Combating trucks we were promised would not be on Columbia Street

In the Press

Combating trucks we were promised would not be on Columbia Street

Photo by Adam Armstrong
Erin Durkin
New York Daily News
05/27/2010

There's a beer battle brewing in Red Hook.Beer distributor Phoenix Beverages is driving its trucks down Columbia St. to move cargo between waterfront piers - and neighborhood residents are hop-ping mad.Residents say the trucks tie up traffic on the narrow residential stretch, spew fumes, and present a safety hazard.They say they've counted as many as eight trucks barreling down Columbia St. in a 20-minute period."The street's narrow and not at all suited for truck traffic," said Councilman Brad Lander (D-Red Hook). "Truck traffic is going to lead to accidents with cars. It runs the risk of accidents with pedestrians."City officials promised before Phoenix moved onto the Red Hook waterfront last year that the company's container trucks would use roads inside the port instead of neighborhood streets. But they said that pledge didn't apply to the smaller delivery trucks now flooding Columbia St."We're working ... to find a solution for lighter delivery trucks that would avoid more residential blocks," said city Economic Development Corp. spokesman David Lombino.Columbia Waterfront Neighborhood Association President Norman Cox charged the city is being disingenuous."We made it crystal-clear to them that we didn't want trucks routed down Columbia St. ... It's a slap in the face to be told we wouldn't have the traffic, and now we have it," Cox said.Phoenix Vice President of Operations Greg Brayman said he'd avoid Columbia St. if he could."There's really no other way to get from point A to point B," he said, adding that finding an alternate route might require changing Van Brunt St. from one- to two-way traffic.Brayman said the firm has brought benefits, not just headaches, to the neighborhood - hiring 40 Brooklynites since the beginning of the year - and is working to convert its truck fleet to natural gas.Lander said he's glad Phoenix moved to the area, but said the added truck traffic was a nuisance that took the neighborhood by surprise."We do actually want a working waterfront, but [it has to] coexist with its neighbors," he said.Chris Barker, 28, who lives at Columbia and President Sts., said Phoenix should move quickly to get the trucks off the road, adding: "It's a congestion issue, it's a safety issue, it's an environmental issue."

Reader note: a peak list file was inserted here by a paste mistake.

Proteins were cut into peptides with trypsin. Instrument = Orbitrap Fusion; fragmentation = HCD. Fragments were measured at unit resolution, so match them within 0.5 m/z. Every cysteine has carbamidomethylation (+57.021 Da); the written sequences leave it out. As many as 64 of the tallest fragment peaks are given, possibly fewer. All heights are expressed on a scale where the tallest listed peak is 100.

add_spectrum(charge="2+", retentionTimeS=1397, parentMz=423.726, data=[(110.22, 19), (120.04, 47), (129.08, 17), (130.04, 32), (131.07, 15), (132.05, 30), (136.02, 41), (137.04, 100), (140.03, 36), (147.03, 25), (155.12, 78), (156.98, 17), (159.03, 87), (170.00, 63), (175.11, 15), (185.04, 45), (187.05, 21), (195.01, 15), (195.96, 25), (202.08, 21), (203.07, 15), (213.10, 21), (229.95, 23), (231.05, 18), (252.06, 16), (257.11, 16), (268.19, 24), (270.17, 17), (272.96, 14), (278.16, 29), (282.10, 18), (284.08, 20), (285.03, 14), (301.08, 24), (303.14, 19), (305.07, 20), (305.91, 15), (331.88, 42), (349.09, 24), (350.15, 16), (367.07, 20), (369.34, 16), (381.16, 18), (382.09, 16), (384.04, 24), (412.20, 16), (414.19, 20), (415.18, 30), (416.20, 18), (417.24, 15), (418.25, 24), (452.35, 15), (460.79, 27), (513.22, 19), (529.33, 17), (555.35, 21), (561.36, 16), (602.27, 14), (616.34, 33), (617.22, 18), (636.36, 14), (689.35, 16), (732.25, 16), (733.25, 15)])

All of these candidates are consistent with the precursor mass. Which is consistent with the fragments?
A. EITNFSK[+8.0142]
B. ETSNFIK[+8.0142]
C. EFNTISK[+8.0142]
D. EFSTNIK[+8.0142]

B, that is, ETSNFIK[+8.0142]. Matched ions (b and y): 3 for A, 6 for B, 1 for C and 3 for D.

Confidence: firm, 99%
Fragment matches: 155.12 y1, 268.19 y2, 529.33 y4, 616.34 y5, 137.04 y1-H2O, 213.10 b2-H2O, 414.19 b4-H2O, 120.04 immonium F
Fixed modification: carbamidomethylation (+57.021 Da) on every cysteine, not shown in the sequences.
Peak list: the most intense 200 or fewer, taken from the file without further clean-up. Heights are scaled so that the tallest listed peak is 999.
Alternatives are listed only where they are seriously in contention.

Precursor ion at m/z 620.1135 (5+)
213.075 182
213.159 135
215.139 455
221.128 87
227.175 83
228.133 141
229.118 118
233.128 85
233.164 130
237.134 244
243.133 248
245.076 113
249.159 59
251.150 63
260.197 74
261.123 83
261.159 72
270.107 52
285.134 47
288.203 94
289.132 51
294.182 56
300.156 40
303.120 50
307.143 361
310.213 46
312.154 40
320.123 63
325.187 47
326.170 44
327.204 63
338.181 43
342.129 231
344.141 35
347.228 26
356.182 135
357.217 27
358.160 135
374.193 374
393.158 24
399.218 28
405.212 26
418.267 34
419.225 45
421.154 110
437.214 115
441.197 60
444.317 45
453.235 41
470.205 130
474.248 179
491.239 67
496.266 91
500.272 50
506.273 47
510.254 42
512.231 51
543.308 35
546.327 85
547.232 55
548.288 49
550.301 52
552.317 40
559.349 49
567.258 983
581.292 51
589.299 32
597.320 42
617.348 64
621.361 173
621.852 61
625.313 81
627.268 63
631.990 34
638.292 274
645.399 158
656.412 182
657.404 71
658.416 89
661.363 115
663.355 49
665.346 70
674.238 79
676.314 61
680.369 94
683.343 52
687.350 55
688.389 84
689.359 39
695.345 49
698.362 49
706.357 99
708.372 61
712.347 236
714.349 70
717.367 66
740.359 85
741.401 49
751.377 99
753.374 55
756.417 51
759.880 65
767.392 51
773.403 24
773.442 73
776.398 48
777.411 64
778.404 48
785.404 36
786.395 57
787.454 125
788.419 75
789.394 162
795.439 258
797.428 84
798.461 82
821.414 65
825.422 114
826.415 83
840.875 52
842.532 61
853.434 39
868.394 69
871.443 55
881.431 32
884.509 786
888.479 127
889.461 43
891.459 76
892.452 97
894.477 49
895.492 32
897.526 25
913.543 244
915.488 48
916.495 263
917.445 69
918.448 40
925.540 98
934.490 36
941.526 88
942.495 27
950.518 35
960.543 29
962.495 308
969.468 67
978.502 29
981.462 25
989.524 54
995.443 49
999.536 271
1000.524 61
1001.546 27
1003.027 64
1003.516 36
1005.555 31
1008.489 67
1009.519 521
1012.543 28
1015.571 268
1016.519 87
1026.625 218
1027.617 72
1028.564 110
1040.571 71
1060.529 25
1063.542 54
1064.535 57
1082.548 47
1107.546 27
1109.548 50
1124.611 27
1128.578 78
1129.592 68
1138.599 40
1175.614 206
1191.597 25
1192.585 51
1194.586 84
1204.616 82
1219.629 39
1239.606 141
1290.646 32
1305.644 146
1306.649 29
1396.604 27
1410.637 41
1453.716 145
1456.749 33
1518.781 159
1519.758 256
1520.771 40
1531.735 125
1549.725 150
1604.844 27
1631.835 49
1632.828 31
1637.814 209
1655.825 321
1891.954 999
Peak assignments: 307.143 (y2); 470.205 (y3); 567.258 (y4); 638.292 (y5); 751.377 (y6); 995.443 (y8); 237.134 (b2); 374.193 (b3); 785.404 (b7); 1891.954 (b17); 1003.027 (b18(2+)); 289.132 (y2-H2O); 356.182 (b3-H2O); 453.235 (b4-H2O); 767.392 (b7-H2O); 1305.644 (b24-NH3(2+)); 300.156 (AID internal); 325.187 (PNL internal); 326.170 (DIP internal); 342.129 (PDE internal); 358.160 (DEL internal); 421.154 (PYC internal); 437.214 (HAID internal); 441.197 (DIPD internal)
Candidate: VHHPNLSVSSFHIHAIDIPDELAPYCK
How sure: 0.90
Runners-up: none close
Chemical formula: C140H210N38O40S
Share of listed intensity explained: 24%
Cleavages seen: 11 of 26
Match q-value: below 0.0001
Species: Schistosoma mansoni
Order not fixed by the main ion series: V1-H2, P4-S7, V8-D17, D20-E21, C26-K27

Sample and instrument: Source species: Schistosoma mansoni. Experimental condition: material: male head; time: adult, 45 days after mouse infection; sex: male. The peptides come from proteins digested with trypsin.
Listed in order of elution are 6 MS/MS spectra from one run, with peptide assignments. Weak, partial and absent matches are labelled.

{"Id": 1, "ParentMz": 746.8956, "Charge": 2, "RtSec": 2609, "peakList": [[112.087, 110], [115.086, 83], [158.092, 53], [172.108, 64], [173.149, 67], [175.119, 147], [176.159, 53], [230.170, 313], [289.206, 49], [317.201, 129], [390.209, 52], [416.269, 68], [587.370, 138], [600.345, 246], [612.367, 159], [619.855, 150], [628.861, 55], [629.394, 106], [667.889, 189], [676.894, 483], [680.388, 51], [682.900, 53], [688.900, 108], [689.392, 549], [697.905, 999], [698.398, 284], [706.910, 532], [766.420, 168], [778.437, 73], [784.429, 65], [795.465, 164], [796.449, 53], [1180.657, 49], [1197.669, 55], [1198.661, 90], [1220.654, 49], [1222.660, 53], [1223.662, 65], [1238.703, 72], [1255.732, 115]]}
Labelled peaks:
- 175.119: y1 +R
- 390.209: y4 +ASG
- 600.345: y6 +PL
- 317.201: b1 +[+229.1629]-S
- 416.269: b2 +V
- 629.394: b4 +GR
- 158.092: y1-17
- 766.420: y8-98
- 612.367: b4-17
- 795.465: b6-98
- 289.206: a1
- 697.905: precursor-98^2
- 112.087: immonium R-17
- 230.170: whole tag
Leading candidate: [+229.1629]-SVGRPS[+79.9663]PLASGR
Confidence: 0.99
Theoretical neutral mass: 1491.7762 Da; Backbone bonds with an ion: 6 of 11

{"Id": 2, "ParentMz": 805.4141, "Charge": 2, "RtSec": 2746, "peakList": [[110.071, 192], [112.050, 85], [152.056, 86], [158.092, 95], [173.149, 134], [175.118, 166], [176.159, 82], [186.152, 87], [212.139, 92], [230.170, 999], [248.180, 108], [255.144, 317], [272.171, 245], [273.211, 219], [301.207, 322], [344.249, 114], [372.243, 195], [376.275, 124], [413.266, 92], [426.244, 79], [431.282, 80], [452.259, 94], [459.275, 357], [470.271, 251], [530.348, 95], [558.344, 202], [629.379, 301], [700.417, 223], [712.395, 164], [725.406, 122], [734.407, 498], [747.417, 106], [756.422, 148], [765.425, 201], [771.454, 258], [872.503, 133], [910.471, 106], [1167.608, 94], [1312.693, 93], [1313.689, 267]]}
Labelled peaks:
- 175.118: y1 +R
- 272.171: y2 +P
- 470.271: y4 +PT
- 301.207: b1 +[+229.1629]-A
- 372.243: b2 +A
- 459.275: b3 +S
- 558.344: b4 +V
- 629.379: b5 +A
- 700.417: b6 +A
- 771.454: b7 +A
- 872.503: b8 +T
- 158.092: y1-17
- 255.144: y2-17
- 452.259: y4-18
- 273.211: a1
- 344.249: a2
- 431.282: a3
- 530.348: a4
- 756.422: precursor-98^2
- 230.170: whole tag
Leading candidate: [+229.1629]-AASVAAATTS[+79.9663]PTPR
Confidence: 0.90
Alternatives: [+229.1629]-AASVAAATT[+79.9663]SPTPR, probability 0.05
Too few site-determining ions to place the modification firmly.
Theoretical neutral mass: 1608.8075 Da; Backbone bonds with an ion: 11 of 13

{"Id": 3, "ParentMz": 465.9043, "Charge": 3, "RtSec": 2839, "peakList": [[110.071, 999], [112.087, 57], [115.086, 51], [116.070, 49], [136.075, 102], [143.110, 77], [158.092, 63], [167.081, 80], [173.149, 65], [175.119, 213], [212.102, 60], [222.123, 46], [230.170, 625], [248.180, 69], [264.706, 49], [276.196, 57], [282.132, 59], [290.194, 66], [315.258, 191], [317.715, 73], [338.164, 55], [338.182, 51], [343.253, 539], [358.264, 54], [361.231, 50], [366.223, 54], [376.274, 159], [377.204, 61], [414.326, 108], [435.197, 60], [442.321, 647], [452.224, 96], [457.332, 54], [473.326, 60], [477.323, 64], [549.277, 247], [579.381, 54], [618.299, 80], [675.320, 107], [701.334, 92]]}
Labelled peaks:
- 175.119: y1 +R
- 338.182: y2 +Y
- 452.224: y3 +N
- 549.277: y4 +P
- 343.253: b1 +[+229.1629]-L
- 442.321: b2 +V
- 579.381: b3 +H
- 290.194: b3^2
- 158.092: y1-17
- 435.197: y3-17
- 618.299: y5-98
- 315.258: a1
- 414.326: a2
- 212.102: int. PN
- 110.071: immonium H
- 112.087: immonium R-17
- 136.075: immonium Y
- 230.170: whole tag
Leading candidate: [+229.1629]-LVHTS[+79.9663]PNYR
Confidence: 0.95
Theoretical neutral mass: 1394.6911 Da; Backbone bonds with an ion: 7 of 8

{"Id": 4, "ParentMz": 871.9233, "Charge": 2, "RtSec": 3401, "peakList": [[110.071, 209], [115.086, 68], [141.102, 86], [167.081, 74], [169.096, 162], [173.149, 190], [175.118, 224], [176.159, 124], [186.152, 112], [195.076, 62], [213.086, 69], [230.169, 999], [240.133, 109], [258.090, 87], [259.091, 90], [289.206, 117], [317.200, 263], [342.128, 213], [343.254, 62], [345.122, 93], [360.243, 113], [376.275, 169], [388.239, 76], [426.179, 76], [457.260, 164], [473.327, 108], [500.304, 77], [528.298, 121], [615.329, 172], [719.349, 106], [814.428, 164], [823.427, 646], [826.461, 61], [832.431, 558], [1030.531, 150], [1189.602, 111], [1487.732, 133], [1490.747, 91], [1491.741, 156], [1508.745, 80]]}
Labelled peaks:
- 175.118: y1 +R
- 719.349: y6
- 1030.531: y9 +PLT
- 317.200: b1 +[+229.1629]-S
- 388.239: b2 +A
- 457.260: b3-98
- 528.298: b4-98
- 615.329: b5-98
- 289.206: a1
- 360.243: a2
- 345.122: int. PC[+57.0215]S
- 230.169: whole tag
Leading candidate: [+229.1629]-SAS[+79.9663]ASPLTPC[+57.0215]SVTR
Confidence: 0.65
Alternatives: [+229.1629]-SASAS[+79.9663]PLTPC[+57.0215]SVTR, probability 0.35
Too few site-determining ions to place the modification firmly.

Follow Me on Social Media